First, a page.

“I’m living proof that things go wrong in America, and I’m also living proof that things can go right,” Merle Haggard proclaimed in the 2010 PBS “American Masters” documentary “Merle Haggard: Learning to Live With Myself.”
The film took the outlaw country legend on a trip back to his hardscrabble roots around Bakersfield, Calif., where he was born in 1937 and where he got into the kind of trouble that landed him in San Quentin in 1958.
Part of the proof that things can go right: Haggard was one of the inmates in the audience when Johnny Cash played his famous New Year’s Day concert at the prison in 1959. It was an event that changed his life and helped spawn a music career that has been going strong since the 1960s.
“It was quite an experience. Like trying to live it all twice — like some sort of a psychic experience,” Haggard said recently, recalling the rush of memories the making of the documentary stirred.
Haggard, who beat lung cancer in 2008 and turned 75 in April, is back on the road again with his longtime band, the Strangers, resuming a tour that had to be canceled in January when he was hospitalized in Macon, Ga., and treated for pneumonia.
“It’s the first time I’ve ever done that,” Haggard said. “It was really lucky that I wound up in Georgia, where there were some good people to take care of me. It took me the best part of three months to get over it, but I’m completely over it now, I think. I feel real good.”
Haggard’s two most recent recordings on the independent Vanguard label — 2010’s “I Am What I Am” and 2011’s “Working in Tennessee” — serve as a reminder that the man who sparked cultural controversy in the ’60s with songs like “Okie From Muskogee” and “Fightin’ Side of Me” still isn’t afraid to speak his mind.
“I’ve seen our greatest leaders break their people’s heart,” he sings on “I’ve Seen It Go Away.” And on “What I Hate” he concludes, “What I hate is what I hate. And I always will.”
He thinks he has been to the White House four or five times, but Haggard said he’s not really a political person. And if he felt out of place among the 2010 Kennedy Center honorees, he was proud to receive his medal alongside Paul McCartney and Oprah Winfrey.
“It’s about the biggest thing they can give you in the U.S., especially for somebody like me,” Haggard said.
Famous for his songs, singing, and guitar and fiddle playing, Haggard thinks maybe his most underappreciated talent has been keeping the Strangers going.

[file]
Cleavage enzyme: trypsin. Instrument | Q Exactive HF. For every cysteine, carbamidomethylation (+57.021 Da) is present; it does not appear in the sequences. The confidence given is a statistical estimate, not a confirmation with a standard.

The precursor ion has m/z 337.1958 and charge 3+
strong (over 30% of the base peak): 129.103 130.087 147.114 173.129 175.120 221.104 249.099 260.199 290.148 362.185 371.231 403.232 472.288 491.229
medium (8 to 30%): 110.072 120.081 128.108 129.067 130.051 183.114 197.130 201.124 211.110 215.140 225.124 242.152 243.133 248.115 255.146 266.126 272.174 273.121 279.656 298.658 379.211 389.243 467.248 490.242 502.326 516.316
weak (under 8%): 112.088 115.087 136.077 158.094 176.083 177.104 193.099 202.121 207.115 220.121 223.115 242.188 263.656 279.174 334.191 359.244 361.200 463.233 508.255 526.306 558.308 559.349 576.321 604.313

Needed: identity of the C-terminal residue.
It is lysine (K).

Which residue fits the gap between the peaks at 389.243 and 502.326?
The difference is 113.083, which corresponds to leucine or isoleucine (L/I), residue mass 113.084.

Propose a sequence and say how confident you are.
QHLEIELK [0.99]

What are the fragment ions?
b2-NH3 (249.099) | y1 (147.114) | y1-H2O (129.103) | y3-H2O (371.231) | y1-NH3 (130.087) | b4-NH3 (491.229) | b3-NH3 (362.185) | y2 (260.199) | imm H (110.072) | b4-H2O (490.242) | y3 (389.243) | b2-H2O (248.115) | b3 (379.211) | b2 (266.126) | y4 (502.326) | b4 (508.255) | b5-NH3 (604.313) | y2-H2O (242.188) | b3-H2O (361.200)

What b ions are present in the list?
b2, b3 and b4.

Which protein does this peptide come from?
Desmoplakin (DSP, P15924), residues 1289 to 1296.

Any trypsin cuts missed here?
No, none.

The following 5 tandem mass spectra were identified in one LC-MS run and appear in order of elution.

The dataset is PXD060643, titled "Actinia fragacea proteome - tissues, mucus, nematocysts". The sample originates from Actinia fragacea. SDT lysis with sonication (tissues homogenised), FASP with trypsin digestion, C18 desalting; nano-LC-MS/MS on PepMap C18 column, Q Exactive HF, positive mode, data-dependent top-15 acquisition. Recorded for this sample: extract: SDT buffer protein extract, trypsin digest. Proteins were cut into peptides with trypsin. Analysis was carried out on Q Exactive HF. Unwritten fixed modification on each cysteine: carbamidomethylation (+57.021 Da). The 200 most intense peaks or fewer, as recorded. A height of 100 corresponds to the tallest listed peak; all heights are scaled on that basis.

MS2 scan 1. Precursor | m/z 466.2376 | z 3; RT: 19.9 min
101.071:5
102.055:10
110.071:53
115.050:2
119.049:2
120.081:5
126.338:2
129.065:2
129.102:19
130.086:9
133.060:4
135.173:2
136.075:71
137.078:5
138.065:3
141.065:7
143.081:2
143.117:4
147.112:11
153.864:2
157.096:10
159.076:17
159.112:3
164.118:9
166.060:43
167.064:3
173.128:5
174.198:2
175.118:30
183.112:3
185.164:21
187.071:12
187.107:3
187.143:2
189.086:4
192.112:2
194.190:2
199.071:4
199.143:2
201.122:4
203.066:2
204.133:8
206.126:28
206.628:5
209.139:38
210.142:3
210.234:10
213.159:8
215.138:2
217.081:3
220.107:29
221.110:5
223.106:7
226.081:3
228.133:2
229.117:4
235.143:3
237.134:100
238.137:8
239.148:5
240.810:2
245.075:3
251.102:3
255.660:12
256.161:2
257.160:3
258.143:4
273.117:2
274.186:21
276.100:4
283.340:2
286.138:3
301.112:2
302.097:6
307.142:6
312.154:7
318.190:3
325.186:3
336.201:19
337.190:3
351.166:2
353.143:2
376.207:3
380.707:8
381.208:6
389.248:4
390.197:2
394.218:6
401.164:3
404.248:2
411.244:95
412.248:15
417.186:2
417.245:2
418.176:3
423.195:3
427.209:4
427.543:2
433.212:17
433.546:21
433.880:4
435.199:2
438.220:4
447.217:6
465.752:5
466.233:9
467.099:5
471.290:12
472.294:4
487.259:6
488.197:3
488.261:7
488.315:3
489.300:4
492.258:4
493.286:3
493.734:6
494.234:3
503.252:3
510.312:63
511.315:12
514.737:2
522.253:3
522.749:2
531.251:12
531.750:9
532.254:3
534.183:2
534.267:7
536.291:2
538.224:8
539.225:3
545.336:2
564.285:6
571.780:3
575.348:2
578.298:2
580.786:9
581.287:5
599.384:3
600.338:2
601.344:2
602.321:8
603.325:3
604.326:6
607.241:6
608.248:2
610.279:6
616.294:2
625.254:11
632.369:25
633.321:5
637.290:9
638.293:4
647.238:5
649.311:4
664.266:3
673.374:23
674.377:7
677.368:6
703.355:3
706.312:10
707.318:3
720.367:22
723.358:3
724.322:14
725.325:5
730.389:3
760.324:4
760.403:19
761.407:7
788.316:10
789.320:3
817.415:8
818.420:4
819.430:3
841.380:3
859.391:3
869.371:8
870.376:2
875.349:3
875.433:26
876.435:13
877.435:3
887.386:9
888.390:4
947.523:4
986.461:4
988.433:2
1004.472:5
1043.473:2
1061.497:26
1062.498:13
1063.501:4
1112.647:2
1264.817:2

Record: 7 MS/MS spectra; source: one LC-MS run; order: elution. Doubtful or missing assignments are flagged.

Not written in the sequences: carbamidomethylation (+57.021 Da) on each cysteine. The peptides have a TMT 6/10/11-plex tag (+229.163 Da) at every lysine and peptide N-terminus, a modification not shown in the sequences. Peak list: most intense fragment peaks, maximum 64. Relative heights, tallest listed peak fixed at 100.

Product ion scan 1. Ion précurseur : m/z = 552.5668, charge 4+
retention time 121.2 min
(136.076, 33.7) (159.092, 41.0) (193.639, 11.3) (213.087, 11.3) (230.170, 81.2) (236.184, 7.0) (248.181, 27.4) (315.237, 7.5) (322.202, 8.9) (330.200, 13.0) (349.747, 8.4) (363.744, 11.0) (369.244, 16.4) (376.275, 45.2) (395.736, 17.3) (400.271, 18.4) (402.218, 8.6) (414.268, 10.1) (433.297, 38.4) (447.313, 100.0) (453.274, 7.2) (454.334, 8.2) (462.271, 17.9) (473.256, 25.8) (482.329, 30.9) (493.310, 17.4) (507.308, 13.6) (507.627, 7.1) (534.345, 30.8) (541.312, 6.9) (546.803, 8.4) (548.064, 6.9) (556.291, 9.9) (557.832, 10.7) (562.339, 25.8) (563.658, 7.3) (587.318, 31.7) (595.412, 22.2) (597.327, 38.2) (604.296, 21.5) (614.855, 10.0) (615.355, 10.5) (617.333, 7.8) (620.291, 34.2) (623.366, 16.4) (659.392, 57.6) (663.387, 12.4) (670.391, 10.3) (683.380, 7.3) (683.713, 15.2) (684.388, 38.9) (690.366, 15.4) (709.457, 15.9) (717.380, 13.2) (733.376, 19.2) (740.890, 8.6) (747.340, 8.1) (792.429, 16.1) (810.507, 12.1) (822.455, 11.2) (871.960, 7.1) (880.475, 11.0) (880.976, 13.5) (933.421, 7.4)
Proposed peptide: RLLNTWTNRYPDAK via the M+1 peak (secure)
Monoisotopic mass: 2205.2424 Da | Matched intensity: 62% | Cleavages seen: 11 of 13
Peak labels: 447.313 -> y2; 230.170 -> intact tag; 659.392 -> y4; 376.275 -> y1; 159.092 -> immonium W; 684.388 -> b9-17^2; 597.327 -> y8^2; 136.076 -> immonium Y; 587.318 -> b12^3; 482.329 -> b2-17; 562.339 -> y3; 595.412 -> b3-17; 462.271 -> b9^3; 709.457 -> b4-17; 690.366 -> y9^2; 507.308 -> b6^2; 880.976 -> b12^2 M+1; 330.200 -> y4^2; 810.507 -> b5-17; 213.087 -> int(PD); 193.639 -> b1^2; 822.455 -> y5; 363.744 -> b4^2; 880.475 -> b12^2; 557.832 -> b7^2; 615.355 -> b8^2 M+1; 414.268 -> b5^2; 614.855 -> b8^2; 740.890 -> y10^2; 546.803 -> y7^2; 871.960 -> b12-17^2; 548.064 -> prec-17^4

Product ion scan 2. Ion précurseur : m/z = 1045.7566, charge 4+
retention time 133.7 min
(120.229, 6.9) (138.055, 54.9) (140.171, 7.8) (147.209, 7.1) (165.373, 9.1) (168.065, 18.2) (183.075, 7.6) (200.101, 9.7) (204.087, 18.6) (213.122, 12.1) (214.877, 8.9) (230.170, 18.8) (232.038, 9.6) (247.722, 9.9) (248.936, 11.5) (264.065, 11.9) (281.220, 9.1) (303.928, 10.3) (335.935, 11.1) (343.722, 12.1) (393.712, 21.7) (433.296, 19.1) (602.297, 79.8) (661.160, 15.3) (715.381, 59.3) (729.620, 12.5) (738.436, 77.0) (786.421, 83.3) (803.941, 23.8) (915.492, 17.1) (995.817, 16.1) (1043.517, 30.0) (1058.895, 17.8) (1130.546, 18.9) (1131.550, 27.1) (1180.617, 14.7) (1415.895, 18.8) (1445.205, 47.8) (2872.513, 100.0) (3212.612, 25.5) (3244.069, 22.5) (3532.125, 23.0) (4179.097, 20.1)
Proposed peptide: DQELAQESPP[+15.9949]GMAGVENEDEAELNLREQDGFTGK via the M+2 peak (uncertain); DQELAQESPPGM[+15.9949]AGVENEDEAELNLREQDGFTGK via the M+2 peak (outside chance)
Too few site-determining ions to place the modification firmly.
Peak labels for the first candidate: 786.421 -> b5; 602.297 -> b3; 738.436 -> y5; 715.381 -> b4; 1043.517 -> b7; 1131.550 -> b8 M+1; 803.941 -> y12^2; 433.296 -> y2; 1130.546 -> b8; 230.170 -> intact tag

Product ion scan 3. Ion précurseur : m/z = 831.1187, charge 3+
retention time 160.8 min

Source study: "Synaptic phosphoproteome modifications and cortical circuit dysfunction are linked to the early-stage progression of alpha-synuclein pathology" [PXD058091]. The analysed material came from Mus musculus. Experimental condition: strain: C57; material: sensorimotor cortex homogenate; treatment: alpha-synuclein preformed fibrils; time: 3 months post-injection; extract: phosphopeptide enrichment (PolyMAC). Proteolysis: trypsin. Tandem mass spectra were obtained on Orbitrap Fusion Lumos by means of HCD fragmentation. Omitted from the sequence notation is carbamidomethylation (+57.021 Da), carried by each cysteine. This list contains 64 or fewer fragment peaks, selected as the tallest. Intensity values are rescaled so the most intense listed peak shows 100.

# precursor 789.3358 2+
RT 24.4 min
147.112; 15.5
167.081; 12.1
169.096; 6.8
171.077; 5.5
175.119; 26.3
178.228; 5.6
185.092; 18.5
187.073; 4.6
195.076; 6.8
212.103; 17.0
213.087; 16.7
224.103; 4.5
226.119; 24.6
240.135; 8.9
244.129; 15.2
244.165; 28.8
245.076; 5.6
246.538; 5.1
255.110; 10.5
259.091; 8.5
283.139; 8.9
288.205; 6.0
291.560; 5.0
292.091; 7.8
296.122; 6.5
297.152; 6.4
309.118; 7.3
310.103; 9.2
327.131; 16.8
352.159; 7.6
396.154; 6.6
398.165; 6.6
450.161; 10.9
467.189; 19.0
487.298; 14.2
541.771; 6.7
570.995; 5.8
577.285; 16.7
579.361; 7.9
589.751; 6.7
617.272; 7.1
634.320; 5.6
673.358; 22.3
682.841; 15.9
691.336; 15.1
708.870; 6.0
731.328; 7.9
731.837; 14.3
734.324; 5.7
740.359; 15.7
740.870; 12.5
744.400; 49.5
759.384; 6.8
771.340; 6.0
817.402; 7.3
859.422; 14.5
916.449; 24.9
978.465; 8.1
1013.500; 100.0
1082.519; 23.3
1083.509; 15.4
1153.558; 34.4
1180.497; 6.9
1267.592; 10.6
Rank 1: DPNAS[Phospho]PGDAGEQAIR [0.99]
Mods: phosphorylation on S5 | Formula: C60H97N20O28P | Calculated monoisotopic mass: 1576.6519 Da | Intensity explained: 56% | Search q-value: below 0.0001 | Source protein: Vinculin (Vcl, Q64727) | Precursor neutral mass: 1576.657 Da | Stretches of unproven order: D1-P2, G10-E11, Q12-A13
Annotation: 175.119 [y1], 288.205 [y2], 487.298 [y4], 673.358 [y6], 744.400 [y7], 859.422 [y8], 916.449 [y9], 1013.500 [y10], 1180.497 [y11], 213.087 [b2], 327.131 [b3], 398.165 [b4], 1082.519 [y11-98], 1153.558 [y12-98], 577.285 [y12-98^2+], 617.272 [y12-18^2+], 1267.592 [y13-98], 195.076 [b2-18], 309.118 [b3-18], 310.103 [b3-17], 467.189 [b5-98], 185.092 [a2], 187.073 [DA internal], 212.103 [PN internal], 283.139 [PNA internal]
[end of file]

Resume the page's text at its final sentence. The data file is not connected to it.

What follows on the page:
“The band changes from year to year,” Haggard said. “It’s a harder job than people might imagine. Every time you have to let somebody go it’s like a divorce.”
Steel guitar player Norman Hamlet has been in the band since 1967. Haggard’s son, Benion, took over on lead guitar four years ago. Haggard’s wife, Theresa, sometimes comes out on tour and joins in on vocals.
Though nowadays he enjoys life on his 189-acre California ranch near Shasta National Forest — and took a little break last month to go camping with the family — Haggard doesn’t expect he’ll ever quit the road.
“I’ve had nine lives, like a cat,” he said. “I’m only on number five or six, I hope.”
A Merle Haggard timeline
: Merle Ronald Haggard is born on April 6. The family lives in an old boxcar converted into a home near Bakersfield, Calif. Before Haggard was born, his parents had lived in Oklahoma, but their farm home burned down during the Great Depression.
: Haggard’s father dies.
: Haggard hops his first freight train.
: Older brother gives Haggard his first guitar.
: Runs away to Texas and spends much of his teens roaming the Southwest, in and out of trouble.
: Meets Lefty Frizzell in a concert in Bakersfield and sings a couple of songs to him backstage. Frizzell brings Haggard on stage to sing.
: Jailed in San Quentin after breaking into a cafe and later escaping custody. Sentenced to a 15-year term. While imprisoned, he sees Johnny Cash perform his legendary concert at the prison.
: Paroled and released from San Quentin.
: Joins Wynn Stewart’s band in Vegas as a bassist.
: Releases “Sing Me a Sad Song,” which hits No. 19 on Billboard’s country singles chart.
: Releases “I’m a Lonesome Fugitive,” the first of 38 No. 1 singles (see list at right).
: California’s then-Gov. Ronald Reagan expunges Haggard’s criminal record and grants him a full pardon.
: Plays at the White House for President Richard Nixon. He also records music for the Apollo 16 astronauts to take on their mission to the moon.
: Makes a cameo appearance in the film “Bronco Billy” and records the song “Bar Room Buddies” with Clint Eastwood. It hits No. 1.
: Inducted into the Country Music Hall of Fame.
Sources: AllMusic.com, Rolling Stone, MerleHaggard.com.
The Hag’s No. 1s
(On the Billboard country singles chart)
• I’m a Lonesome Fugitive
• Branded Man
• Sing Me Back Home
• The Legend of Bonnie and Clyde
• Mama Tried
• Hungry Eyes
• Workin’ Man Blues
• Okie From Muskogee
• The Fightin’ Side of Me
• Daddy Frank (The Guitar Man)
• Grandma Harp
• It’s Not Love (But It’s Not Bad)
• I Wonder If They Ever Think of Me
• Everybody’s Had the Blues
• If We Make It Through December
• Things Aren’t Funny Anymore
• Old Man From the Mountain
• Kentucky Gambler
• Always Wanting You
• Movin’ On
• It’s All in the Movies
• The Roots of My Raising
• Cherokee Maiden
• Bar Room Buddies (with Clint Eastwood)
• I Think I’ll Just Stay Here and Drink
• My Favorite Memory
• Big City
• Yesterday’s Wine (with George Jones)
• Going Where the Lonely Go
• You Take Me for Granted
• Pancho and Lefty (with Willie Nelson)
• That’s the Way Love Goes
• Someday When Things Are Good
• Let’s Chase Each Other Around the Room
• A Place to Fall Apart (with Janie Frickie)
• Natural High
• Twinkle, Twinkle Lucky Star